An export-led economic growth strategy saw South Africa integrate into the global economy on the assumption that attracting foreign investment would drive rapid economic growth, which would in turn result in wealth redistribution. Integration into the global economy demanded the lowering of corporate taxes, privatisation and the commodification of public services, as well as greater labour market flexibility.
Looking back, we can reflect on a decade of economic growth characterised by wage stagnation, growing unemployment, and deepening poverty. Instead of redistribution of wealth we saw growing inequality. Another decade of economic stagnation has only worsened inequity and poverty.
What does any of this have to do with access to information?
Constitutional promises vs. reality
The 1994 compromise was codified in the post-apartheid constitution. It was hailed by many as “the best constitution in the world” because of its exemplary Bill of Rights and vision of a progressive realisation of socio-economic rights.
The constitution left apartheid property relations intact and put in place a democratic system based on proportional representation in which the electorate at the provincial and national levels vote for political parties and not for individuals. This has enabled political parties (and party bosses) to mediate the relationship between people and their government.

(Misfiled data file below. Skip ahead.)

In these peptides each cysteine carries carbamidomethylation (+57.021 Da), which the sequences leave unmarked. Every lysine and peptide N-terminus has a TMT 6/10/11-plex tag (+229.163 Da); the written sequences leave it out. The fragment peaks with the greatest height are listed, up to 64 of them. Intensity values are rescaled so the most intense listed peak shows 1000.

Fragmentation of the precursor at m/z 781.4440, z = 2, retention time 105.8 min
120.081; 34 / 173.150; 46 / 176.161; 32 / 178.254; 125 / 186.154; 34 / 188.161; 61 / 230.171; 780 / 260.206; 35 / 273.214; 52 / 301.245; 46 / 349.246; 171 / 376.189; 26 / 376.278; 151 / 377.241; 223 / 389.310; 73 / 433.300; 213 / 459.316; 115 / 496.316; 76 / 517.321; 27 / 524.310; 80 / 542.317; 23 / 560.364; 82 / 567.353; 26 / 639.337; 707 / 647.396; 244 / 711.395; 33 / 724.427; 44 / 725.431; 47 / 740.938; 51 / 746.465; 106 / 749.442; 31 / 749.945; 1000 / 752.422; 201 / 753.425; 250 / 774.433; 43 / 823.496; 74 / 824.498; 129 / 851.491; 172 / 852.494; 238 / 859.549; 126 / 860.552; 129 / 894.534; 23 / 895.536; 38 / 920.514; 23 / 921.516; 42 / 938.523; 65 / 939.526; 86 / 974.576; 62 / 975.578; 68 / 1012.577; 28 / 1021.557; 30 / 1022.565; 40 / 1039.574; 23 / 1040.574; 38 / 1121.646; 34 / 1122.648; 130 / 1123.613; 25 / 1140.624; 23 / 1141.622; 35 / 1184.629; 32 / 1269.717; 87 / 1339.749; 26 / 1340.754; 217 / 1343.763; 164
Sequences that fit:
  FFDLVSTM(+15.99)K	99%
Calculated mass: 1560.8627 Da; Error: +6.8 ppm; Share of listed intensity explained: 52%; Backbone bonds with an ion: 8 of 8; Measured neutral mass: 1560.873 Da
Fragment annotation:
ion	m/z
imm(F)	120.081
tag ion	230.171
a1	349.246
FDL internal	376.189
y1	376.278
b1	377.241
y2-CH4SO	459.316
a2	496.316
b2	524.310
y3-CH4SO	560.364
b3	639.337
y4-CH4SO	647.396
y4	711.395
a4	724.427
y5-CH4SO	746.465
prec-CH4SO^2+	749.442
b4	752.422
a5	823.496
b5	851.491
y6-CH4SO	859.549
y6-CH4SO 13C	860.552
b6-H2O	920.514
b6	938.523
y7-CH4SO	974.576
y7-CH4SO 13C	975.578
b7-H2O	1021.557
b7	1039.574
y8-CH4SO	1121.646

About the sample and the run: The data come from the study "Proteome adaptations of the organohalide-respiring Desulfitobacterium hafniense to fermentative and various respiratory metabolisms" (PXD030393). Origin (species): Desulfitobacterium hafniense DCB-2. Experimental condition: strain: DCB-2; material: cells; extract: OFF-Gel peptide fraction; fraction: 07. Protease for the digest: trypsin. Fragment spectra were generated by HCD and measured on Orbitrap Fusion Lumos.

As inequality grew and social cohesion faltered, the human rights protected in the constitution remained largely a fiction for many South Africans trapped in urban poverty or feudal relations in the countryside. They have the right to be educated, but more than half of those who start school do not complete secondary education. They have the right to health, but the poor rely on an underfunded and poorly managed public health system. They have the right to water and energy, but cost-recovery policies and the introduction of prepaid metres see a great many cut off for non-payment of services that they cannot afford.
They have freedom of expression, but ownership of the South African media has consolidated and mostly remains in the service of largely urban and middle-class markets. They have freedom of association, but remain trapped in an apartheid geography with expensive and unsafe transport systems. They have freedom of assembly, but when they organise to voice their needs, they are often met by riot police.
They also have the right of access to information held by the state and private bodies under the Promotion of Access to Information Act of 2000 (PAIA). But according to the PAIA Civil Society Network 2014 Shadow Report, 26 per cent of all initial information requests to the government and 44 per cent of internal appeals were simply ignored. Only 21.5 present of requests were met in full.
Improving access to information
In the past five years, the Right2Know Campaign has worked with many communities that realise the crucial importance of accessing information to advance their struggles for social, environmental and economic justice.